NYPD Sued For Doing This To An Innocent Family

Under “nuisance abatement” we find another drug war police abuse that deprives people of their homes without charges or trial.

Like asset forfeiture, another drug war police abuse that recently made news occurred in Brooklyn to the family of Austria Bueno. According to Raw Story,

Bueno’s ordeal began before she even got to the Queensbridge Houses in Long Island City. Police say a confidential informant purchased crack at her future apartment twice in January 2015. A subsequent search turned up crack, weapons and $21,500.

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Why should that have anything to do with Bueno’s family? Tenants are not supposed to be punished for the crimes of previous occupants.

It turns out that the police can get a court order without allowing the residents to protest their innocence!

On Dec. 11, a Friday, Bueno returned home after picking up her sons — ages 6 and 15 — from school to find a stack of legal papers and two neon-colored stickers taped to her door saying anyone who entered would be arrested. She was told to come to court the following Tuesday.

That night, the Bueno family slept at a hotel for $208. The following three nights, the family slept on the living room floor of her mother-in-law.

Bueno said she missed three days of work, resulting in a reduced paycheck. Her husband also missed work, and her youngest son was unable to attend school one day because he couldn’t retrieve a clean school uniform.

Bueno’s suit alleges that the NYPD did not even bother to contact New York City Housing Authority to find out if their targets still lived in the home they were asking a judge to close — despite filing the request 10 months after the search. The NYPD still claimed the apartment “is currently being operated, occupied and used illegally.”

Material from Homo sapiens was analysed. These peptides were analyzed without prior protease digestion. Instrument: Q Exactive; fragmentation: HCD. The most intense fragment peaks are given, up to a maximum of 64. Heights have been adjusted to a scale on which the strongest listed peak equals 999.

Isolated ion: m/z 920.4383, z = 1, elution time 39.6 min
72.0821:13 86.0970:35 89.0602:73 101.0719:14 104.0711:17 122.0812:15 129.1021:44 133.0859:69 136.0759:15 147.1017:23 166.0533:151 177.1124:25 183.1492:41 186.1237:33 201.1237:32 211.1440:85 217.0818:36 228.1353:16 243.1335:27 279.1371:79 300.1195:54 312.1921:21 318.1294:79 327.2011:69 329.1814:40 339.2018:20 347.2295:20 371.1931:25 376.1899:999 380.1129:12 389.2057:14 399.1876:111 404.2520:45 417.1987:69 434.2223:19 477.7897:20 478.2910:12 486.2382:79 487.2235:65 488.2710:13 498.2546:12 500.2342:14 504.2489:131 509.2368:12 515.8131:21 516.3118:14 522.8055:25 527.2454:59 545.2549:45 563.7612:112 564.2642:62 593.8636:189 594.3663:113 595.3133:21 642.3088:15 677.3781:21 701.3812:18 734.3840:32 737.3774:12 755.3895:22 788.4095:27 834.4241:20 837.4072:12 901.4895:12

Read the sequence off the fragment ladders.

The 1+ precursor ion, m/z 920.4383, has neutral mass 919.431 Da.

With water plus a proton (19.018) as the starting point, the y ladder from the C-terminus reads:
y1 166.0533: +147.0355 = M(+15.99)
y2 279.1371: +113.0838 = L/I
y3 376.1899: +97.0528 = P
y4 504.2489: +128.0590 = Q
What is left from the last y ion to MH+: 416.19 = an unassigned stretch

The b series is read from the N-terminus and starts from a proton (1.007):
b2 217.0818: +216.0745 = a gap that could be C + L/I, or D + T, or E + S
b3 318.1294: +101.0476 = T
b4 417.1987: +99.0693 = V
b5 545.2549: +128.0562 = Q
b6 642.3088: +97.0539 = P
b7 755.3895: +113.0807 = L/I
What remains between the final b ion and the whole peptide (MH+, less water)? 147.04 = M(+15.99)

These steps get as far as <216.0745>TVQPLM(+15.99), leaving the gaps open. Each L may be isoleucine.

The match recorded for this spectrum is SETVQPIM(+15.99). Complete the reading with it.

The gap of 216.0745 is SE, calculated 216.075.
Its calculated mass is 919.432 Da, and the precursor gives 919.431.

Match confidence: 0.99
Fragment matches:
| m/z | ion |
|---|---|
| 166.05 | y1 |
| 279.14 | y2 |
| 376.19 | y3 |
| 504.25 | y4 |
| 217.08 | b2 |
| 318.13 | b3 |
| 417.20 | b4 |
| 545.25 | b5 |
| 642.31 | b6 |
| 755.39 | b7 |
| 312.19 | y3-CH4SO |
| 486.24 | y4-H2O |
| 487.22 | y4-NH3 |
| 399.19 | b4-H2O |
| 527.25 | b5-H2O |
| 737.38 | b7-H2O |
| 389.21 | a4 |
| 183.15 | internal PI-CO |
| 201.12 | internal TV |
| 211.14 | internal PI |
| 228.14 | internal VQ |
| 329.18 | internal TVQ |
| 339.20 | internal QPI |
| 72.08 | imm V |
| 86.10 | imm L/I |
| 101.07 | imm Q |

A police spokesman declined to comment.

Bueno called 911 that first night and went to the police station the next day, explaining the situation. The police refused to help her. They told her that she had to appear before a judge on her court date. Until then, her family was homeless.

The judge let her back into her home, but the police attorney dragged the case out for three months. Why? To try to get the family to sign a waiver so the police would not be held responsible for what they did to them.

I’m glad Bueno is suing. I hope she wins big. But how did such a situation ever arise in this country? The entire story should be set in a banana republic police state.

But maybe it is.

Joe Scudder

Joe Scudder is the "nom de plume" (or "nom de guerre") of a fifty-ish-year-old writer and stroke survivor. He lives in St Louis with his wife and still-at-home children. He has been a freelance writer and occasional political activist since the early nineties. He describes his politics as Tolkienesque.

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